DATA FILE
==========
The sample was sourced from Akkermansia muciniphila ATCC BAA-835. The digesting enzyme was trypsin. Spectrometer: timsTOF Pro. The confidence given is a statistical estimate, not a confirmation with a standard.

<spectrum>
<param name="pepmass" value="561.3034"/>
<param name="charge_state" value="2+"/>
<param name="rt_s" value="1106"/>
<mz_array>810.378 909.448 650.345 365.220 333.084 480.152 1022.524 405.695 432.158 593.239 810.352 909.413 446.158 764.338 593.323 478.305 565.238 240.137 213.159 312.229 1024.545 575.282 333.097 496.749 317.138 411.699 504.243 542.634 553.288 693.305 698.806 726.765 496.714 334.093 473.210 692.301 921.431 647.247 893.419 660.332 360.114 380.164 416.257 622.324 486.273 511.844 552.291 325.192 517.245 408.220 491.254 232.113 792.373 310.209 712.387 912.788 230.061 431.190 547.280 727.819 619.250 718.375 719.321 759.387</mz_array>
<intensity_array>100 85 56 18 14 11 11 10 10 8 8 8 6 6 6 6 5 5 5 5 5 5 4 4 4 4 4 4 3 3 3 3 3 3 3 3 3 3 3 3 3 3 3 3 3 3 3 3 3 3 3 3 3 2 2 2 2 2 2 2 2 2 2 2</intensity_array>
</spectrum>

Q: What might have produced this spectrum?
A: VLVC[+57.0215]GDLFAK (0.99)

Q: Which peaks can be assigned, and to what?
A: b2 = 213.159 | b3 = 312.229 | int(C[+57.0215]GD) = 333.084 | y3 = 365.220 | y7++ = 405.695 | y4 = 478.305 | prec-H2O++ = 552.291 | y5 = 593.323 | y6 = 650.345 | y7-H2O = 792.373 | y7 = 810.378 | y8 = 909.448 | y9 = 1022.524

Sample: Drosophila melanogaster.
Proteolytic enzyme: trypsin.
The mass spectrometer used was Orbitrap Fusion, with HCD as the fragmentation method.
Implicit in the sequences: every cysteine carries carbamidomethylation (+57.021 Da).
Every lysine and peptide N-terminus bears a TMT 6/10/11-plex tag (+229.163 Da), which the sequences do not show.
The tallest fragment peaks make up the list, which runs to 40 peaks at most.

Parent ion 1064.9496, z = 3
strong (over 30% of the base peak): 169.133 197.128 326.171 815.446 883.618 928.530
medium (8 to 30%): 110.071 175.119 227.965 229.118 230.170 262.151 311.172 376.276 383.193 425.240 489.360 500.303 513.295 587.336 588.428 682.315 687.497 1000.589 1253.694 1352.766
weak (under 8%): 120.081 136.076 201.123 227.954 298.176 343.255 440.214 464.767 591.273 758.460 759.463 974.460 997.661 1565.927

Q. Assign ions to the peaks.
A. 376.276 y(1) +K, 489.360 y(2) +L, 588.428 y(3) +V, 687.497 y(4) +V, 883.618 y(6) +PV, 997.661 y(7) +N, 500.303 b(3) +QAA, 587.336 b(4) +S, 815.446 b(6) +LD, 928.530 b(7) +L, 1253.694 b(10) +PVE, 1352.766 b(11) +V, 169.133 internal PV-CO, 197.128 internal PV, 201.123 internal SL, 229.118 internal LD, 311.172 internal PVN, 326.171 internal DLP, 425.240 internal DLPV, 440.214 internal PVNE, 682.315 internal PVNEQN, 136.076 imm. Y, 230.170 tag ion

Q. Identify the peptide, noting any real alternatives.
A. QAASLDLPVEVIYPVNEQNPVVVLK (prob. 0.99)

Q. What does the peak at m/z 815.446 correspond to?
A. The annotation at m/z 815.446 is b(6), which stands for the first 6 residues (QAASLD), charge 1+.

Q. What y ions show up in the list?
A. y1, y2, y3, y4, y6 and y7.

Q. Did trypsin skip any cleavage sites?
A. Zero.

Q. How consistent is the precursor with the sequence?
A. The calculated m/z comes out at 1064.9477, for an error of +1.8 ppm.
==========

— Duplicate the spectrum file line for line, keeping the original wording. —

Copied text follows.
The sample was sourced from Akkermansia muciniphila ATCC BAA-835. The digesting enzyme was trypsin. Spectrometer: timsTOF Pro. The confidence given is a statistical estimate, not a confirmation with a standard.

<spectrum>
<param name="pepmass" value="561.3034"/>
<param name="charge_state" value="2+"/>
<param name="rt_s" value="1106"/>
<mz_array>810.378 909.448 650.345 365.220 333.084 480.152 1022.524 405.695 432.158 593.239 810.352 909.413 446.158 764.338 593.323 478.305 565.238 240.137 213.159 312.229 1024.545 575.282 333.097 496.749 317.138 411.699 504.243 542.634 553.288 693.305 698.806 726.765 496.714 334.093 473.210 692.301 921.431 647.247 893.419 660.332 360.114 380.164 416.257 622.324 486.273 511.844 552.291 325.192 517.245 408.220 491.254 232.113 792.373 310.209 712.387 912.788 230.061 431.190 547.280 727.819 619.250 718.375 719.321 759.387</mz_array>
<intensity_array>100 85 56 18 14 11 11 10 10 8 8 8 6 6 6 6 5 5 5 5 5 5 4 4 4 4 4 4 3 3 3 3 3 3 3 3 3 3 3 3 3 3 3 3 3 3 3 3 3 3 3 3 3 2 2 2 2 2 2 2 2 2 2 2</intensity_array>
</spectrum>

Q: What might have produced this spectrum?
A: VLVC[+57.0215]GDLFAK (0.99)

Q: Which peaks can be assigned, and to what?
A: b2 = 213.159 | b3 = 312.229 | int(C[+57.0215]GD) = 333.084 | y3 = 365.220 | y7++ = 405.695 | y4 = 478.305 | prec-H2O++ = 552.291 | y5 = 593.323 | y6 = 650.345 | y7-H2O = 792.373 | y7 = 810.378 | y8 = 909.448 | y9 = 1022.524

Sample: Drosophila melanogaster.
Proteolytic enzyme: trypsin.
The mass spectrometer used was Orbitrap Fusion, with HCD as the fragmentation method.
Implicit in the sequences: every cysteine carries carbamidomethylation (+57.021 Da).
Every lysine and peptide N-terminus bears a TMT 6/10/11-plex tag (+229.163 Da), which the sequences do not show.
The tallest fragment peaks make up the list, which runs to 40 peaks at most.

Parent ion 1064.9496, z = 3
strong (over 30% of the base peak): 169.133 197.128 326.171 815.446 883.618 928.530
medium (8 to 30%): 110.071 175.119 227.965 229.118 230.170 262.151 311.172 376.276 383.193 425.240 489.360 500.303 513.295 587.336 588.428 682.315 687.497 1000.589 1253.694 1352.766
weak (under 8%): 120.081 136.076 201.123 227.954 298.176 343.255 440.214 464.767 591.273 758.460 759.463 974.460 997.661 1565.927

Q. Assign ions to the peaks.
A. 376.276 y(1) +K, 489.360 y(2) +L, 588.428 y(3) +V, 687.497 y(4) +V, 883.618 y(6) +PV, 997.661 y(7) +N, 500.303 b(3) +QAA, 587.336 b(4) +S, 815.446 b(6) +LD, 928.530 b(7) +L, 1253.694 b(10) +PVE, 1352.766 b(11) +V, 169.133 internal PV-CO, 197.128 internal PV, 201.123 internal SL, 229.118 internal LD, 311.172 internal PVN, 326.171 internal DLP, 425.240 internal DLPV, 440.214 internal PVNE, 682.315 internal PVNEQN, 136.076 imm. Y, 230.170 tag ion

Q. Identify the peptide, noting any real alternatives.
A. QAASLDLPVEVIYPVNEQNPVVVLK (prob. 0.99)

Q. What does the peak at m/z 815.446 correspond to?
A. The annotation at m/z 815.446 is b(6), which stands for the first 6 residues (QAASLD), charge 1+.

Q. What y ions show up in the list?
A. y1, y2, y3, y4, y6 and y7.

Q. Did trypsin skip any cleavage sites?
A. Zero.

Q. How consistent is the precursor with the sequence?
A. The calculated m/z comes out at 1064.9477, for an error of +1.8 ppm.